SHAH ALAM: The High Court has set Aug 30 to deliver its decision in a RM100mil suit filed by the family of Mongolian model Altantuya Shaariibuu over her death in 2006.
Judge Datuk Vazeer Alam Mydin Meera fixed the date on Friday (May 20) after witnesses from both sides finished testifying.
On June 4, 2007, Altantuya's parents, Dr Shaariibuu Setev and Altantsetseg Sanjaa as well as their two grandsons Mungunshagai Bayarjargal and Altanshagai Munkhtulga filed the suit against former policemen Azilah Hadri and Sirul Azhar Umar, as well as political analyst Abdul Razak Baginda and the Malaysian government.
However, Altanshagai Munkhtulga’s name was later removed from the plaintiff’s list when he passed away in 2017.
In a statement of claim, the family claimed Altantuya’s death resulted in them suffering mental shock and psychological trauma, and sought compensation as well as exemplary and aggravated damages.
The court also set June 20 for the plaintiffs to file submissions and July 20 for the defendants to submit the reply, and Aug 4 for the parties to file counter submissions.
A total of 26 witnesses for the plaintiffs including Dr Shaariibuu and Altantuya's eldest son Bayarkhuu testified at the trial which began in 2019, and the government presented three witnesses while Abdul Razak chose not to testify.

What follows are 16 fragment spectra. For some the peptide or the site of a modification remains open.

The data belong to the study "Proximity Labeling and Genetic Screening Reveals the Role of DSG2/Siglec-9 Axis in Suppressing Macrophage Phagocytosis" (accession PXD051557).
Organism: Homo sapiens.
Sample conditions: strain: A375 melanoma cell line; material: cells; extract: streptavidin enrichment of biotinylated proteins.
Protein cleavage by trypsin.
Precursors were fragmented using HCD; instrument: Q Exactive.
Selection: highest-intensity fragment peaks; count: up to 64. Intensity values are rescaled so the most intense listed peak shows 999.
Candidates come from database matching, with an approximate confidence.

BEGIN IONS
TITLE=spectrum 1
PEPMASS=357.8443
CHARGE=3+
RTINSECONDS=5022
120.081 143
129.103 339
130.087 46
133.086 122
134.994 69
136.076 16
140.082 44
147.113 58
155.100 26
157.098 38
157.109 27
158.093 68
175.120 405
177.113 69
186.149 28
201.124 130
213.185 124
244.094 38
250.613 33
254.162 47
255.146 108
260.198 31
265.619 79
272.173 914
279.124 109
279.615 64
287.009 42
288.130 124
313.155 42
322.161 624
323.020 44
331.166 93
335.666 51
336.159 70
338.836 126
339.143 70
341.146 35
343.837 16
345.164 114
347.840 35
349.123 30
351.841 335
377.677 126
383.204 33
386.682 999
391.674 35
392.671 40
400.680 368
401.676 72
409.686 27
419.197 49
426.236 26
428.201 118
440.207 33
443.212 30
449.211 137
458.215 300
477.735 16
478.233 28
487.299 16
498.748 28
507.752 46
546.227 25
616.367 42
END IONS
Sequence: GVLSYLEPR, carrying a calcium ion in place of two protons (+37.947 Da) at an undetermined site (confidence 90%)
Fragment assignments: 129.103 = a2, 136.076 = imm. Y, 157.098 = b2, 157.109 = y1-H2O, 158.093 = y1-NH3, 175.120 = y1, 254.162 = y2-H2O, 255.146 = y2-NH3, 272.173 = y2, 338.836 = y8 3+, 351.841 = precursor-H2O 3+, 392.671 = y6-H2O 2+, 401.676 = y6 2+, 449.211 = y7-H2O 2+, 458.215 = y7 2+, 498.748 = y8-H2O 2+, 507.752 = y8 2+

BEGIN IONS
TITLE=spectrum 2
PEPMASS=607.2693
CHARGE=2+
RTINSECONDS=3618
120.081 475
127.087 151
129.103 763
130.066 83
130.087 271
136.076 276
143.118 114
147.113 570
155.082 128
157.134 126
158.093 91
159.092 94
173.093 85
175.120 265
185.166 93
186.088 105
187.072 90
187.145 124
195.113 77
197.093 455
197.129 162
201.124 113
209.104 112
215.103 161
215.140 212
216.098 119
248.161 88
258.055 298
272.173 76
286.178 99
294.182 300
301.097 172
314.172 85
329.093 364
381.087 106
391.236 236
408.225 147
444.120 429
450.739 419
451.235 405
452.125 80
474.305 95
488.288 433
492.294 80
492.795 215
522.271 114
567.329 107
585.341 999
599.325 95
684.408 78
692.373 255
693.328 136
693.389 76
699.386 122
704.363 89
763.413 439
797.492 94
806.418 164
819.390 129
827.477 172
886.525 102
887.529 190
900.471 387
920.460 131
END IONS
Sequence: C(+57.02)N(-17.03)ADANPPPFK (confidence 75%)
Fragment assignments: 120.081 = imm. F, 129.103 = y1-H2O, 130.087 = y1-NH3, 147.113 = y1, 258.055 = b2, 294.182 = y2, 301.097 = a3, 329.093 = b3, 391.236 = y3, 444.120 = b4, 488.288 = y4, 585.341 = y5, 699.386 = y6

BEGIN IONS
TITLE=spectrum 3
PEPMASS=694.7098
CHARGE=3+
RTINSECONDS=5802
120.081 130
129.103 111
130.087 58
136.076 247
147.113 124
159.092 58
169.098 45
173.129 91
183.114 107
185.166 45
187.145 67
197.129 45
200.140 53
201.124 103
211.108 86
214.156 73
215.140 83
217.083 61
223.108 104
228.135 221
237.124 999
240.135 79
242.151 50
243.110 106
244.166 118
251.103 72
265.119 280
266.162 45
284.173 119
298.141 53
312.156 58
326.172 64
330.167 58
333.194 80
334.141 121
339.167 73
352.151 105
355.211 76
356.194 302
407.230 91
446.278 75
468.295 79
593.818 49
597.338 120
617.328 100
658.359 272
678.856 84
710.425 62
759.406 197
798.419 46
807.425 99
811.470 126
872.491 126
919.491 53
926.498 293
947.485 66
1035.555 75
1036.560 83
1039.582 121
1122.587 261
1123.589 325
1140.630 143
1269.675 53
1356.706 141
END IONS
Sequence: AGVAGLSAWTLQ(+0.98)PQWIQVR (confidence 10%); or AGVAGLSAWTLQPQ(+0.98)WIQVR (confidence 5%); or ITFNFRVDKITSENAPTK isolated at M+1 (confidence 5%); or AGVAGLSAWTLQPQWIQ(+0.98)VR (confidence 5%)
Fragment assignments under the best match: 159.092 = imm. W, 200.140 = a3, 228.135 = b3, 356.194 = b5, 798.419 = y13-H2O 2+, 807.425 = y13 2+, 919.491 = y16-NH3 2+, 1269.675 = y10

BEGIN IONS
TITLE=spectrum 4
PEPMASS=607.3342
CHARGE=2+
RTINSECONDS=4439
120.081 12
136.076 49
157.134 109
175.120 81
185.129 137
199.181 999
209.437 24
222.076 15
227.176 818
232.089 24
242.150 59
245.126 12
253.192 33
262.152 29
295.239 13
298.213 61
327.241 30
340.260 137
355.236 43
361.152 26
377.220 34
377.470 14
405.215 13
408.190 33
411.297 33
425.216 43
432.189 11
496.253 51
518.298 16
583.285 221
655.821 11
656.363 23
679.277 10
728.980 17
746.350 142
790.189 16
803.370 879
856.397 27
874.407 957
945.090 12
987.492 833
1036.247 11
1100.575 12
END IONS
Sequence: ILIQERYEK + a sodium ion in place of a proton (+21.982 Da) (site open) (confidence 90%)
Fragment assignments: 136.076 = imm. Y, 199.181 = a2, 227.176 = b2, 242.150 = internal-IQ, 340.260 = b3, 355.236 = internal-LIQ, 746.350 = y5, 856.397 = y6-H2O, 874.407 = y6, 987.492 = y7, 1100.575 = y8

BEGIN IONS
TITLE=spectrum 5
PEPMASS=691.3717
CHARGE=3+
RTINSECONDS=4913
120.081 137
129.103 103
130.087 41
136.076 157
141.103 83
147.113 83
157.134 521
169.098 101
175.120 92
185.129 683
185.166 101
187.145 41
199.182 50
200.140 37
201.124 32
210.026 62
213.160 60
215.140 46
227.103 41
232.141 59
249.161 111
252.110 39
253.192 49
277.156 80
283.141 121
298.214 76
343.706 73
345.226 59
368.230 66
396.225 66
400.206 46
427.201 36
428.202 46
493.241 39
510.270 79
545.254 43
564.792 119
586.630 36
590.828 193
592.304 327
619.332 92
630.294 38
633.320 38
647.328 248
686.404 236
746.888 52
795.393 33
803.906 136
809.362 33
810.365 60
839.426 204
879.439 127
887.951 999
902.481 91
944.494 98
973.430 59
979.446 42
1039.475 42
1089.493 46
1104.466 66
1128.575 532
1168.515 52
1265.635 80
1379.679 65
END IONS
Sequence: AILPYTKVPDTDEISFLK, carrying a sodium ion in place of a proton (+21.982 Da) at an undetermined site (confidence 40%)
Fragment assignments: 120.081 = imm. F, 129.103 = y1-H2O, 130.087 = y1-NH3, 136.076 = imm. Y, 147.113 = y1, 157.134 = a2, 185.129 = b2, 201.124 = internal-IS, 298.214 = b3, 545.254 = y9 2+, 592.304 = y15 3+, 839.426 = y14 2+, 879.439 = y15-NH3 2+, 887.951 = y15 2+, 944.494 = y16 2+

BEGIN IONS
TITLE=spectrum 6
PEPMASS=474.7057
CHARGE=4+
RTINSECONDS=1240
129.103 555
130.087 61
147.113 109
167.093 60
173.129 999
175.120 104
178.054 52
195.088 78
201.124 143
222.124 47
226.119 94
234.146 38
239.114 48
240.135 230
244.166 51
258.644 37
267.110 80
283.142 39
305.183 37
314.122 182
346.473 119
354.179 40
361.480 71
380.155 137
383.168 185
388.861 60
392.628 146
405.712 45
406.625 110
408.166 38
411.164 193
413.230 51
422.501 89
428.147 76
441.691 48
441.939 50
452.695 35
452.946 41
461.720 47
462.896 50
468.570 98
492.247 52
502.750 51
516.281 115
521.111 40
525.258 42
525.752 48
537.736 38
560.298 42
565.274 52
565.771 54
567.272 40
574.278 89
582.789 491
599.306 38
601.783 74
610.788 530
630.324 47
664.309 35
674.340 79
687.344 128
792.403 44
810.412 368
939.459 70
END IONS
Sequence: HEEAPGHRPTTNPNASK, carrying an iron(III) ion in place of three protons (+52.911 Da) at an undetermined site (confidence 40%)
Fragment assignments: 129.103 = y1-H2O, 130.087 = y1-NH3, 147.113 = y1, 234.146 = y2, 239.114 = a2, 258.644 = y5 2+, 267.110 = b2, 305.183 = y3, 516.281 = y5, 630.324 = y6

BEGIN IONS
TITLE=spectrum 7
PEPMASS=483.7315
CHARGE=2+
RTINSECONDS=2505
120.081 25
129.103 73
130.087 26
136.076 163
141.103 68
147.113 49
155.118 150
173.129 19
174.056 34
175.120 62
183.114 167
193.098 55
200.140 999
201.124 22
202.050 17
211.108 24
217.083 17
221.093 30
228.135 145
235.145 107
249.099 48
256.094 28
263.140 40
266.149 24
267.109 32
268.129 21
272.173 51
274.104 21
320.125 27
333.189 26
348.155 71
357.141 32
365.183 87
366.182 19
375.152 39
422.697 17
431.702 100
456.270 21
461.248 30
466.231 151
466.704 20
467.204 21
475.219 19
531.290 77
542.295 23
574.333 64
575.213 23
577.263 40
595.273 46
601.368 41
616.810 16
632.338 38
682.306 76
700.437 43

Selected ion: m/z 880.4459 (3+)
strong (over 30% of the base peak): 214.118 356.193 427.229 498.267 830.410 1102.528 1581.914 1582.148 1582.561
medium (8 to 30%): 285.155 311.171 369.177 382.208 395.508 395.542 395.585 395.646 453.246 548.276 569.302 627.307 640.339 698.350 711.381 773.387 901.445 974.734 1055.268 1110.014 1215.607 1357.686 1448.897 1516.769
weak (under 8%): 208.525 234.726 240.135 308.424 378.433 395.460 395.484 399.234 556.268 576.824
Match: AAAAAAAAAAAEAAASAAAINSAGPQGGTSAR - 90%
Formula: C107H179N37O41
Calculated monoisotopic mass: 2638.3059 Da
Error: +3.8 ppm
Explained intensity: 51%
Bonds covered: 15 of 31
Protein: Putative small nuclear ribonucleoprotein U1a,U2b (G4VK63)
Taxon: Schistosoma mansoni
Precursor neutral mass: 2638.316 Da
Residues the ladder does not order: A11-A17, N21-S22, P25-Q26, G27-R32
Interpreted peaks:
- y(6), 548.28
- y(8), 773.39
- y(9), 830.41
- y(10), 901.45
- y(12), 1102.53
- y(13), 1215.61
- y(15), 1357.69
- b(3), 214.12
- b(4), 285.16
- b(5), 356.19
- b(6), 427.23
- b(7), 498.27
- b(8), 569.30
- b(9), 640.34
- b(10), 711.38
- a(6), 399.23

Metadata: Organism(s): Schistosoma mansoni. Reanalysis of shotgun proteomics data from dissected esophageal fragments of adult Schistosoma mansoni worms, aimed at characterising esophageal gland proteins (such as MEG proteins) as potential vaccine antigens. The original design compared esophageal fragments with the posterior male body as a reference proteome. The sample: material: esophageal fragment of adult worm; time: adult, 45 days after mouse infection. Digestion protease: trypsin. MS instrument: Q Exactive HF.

Earlier, Senior Federal Counsel Zetty Zurina Kamarudin, representing the Malaysian government, informed the court that they had closed the case after their last witness, retired police officer Datuk Mastor Mohd Ariff, 60, finished testifying.
Mastor said Azilah and Sirul Azhar were not involved in any operations including special and confidential duties between Oct 19 and 20, 2006 (the date Altantuya was said to have disappeared and been murdered).
"And when they were not involved in any operation, they would be on duty during office hours between 8am until 5pm,” said the witness.
To a question from lawyer Sangeet Kaur Deo, representing the family, the witness said he was entirely responsible for the firearms and explosives stored in the Bukit Aman armoury while serving as a commanding officer there.
Mastor also agreed with the lawyer's suggestion that police personnel could not take out a firearm without the permission of a superior officer.
On Thursday (May 19), the investigation officer for the murder case, Supt Tonny Anak Lunggan, 42, told the court that there were no orders from any senior-ranked officer for Sirul Azhar to remove a firearm from Bukit Aman’s armoury in 2006.
In his witness statement, Supt Tonny said "Corporal 125591" had been registered on Page 20 of the armoury registry, with an accompanying signature, for the firearm bearing the serial number S98756.
He said Corporal 125591 was Sirul Azhar’s police identification number and the weapon listed was an MP 5 (S).
Based on information from the registry, Supt Tonny said the same firearm had been taken out on Oct 4, 2006, and returned at 8.15am on Oct 30 the same year.
During Friday's proceedings, another retired police officer, Sjn Mejar Rosli Ibrahim, 51, the government's second witness, also testified. – Bernama